| Camille Bas-Wohlert |
SOLLENTUNA, Sweden (AFP) – In war-torn Syria where Mikhail Zuhir comes from, a nighttime knock on the door can mean death, but when he rings the bell at a Swedish home on a dark night he comes bearing flowers.
Instead of fear, a warm dinner and welcome await the 29-year-old refugee who fled the violence that has claimed more than 195,000 lives since Syria’s war began more than three years ago.
“As I see it, if you’re invited to dinner and you arrive without flowers, you’re sure not to get invited again,” he said, handing a bouquet to his hosts, Urban Soederman and Jenny Sigurs.
Soon the three are seated at a table over traditional Swedish fare: salmon, potatoes, apple pie with whipped cream.
What seems a casual social event is proving to be a successful initiative at better integration, as Sweden faces a rise in the anti-immigration far right.
The project is the brainchild of Ebba Aakerman, a teacher of Swedish as a second language, who was moved by a simple idea – nothing breaks the ice better than sharing a meal.
This dinner diplomacy, she hopes, will facilitate dialogue in a nation long known for its openness but shocked by September’s general election when the far-right doubled its support to almost 13 per cent.
For Sweden, mass immigration is a recent and growing phenomenon, with a 2013 survey showing 20.1 per cent of the population has roots outside the country.
Akerman got the idea early this year when she started as a substitute teacher for foreigners making new lives in Sweden.
“I got curious about my students and wanted to know more about them,” she said.
“Very soon, I realised I was the only Swedish person they ever talked to. I told myself that this has to change – for example over dinner.”
The idea, which she first tried out in March, is simple.
Immigrants who study Swedish as a foreign language meet with Swedes over dinner.
The point is twofold. To make the immigrants feel more at home in Sweden and with the Swedish language, and help accustom Swedes to their new compatriots.
Since the first dinner, more than 100 have taken place in the Stockholm area, and the initiative has rapidly spread to other cities in Sweden.
Now the idea is even catching on abroad. A dinner has already taken place in Athens, and others are scheduled in places as far apart as Vilnius, Singapore and New Mexico.
“We’ve always wondered what can be done to help those who come here and open our door,” said Sigurs, who hosted Zuhir to dinner in her home in Sollentuna, northwest of Stockholm. “It’s simple and practical and makes a difference.”
Zuhir said he heard other students from his Swedish class talk about the dinners.
“They had had conversations and had fun. And then I thought to myself, what am I waiting for? I want to try that too. And that’s how I ended up here,” he said.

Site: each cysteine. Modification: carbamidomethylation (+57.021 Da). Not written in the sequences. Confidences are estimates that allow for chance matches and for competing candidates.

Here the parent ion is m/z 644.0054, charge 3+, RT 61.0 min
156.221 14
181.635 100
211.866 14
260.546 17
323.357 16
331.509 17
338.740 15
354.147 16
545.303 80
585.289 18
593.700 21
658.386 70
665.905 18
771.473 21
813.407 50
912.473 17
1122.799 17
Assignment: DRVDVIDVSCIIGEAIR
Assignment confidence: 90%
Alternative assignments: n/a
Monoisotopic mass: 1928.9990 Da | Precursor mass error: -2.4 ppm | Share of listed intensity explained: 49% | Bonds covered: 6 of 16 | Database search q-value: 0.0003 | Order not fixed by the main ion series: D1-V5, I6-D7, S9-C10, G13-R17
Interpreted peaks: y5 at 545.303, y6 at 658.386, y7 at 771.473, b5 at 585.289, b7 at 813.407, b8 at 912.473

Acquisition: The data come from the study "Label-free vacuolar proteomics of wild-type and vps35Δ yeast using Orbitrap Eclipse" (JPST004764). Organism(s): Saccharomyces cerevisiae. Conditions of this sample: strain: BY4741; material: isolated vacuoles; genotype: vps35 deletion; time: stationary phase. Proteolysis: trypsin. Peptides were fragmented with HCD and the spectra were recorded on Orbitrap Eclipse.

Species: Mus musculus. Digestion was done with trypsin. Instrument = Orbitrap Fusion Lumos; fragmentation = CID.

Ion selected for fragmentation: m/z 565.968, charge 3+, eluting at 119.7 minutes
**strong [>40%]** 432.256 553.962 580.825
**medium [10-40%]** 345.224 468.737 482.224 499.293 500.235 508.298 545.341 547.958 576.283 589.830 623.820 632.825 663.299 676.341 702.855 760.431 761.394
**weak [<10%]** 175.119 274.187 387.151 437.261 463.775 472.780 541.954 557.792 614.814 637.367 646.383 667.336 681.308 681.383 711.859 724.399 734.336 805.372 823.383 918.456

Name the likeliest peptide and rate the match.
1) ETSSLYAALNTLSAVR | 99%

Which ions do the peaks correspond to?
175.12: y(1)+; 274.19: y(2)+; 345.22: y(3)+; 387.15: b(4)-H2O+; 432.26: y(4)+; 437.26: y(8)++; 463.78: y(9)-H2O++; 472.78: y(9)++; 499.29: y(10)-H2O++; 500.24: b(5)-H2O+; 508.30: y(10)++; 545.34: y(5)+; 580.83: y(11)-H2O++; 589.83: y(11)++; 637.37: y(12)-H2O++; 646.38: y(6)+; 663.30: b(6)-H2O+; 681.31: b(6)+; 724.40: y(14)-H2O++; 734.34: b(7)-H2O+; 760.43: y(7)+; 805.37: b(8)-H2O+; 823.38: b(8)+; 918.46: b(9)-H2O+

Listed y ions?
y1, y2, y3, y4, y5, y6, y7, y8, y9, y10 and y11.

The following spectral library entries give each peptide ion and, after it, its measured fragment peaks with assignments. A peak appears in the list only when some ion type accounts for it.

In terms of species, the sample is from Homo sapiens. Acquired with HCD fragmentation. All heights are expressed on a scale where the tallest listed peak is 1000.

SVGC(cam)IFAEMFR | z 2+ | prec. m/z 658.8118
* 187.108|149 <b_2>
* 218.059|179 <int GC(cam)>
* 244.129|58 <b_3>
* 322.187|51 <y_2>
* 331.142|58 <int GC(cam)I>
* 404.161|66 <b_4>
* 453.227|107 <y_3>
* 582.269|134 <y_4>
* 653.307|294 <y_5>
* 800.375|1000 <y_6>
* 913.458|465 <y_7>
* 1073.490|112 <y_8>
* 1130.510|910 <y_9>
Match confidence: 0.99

“I’ve been in Sweden for 10 months now, and I have to talk with local Swedes if I want to improve and become better integrated.”
“With my friends, we try to speak Swedish, and it works for about one minute before we shift to Arabic!”
This evening he tells his story to an eager audience. As a Christian, he no longer felt welcome in his small town near the Turkish border.
“Besides, I’m an electrician and we only had three hours of electricity a day. I had to leave,” he said.
“My father told me to leave the country. I chose Sweden because my grandfather moved there 23 years ago and I knew that the government would help us.”
“Now,” he said, “I finally feel safe.”
But prejudices die hard. Nearly one in five Swedes has no contact with a person from a country outside of Europe and in September the far right became the third-largest party, with 12.9 per cent of votes.
Even so, Zuhir is convinced that the future is in Sweden, and he has everything planned.
“First, I really need to speak Swedish well, then I have to certify my skills as an electrician, and then I can find a job.”
For now, he has abandoned football, a sport he had practised daily.
“Anyway, I can’t run when it’s cold. It’s totally impossible!”
His other dinner host, Soederman, who remembers his own days as a teenager when he learned English in a full-immersion programme, hopes to be able to keep in touch and offer support.
Many other Swedes feel the same way, and since the election have approached Akerman with requests to become hosts for her now increasingly famous dinners.
“People want to get involved,” said Akerman. “With my project, I’ve established a first contact, a seed has been planted. Integration happens primarily at the individual level.”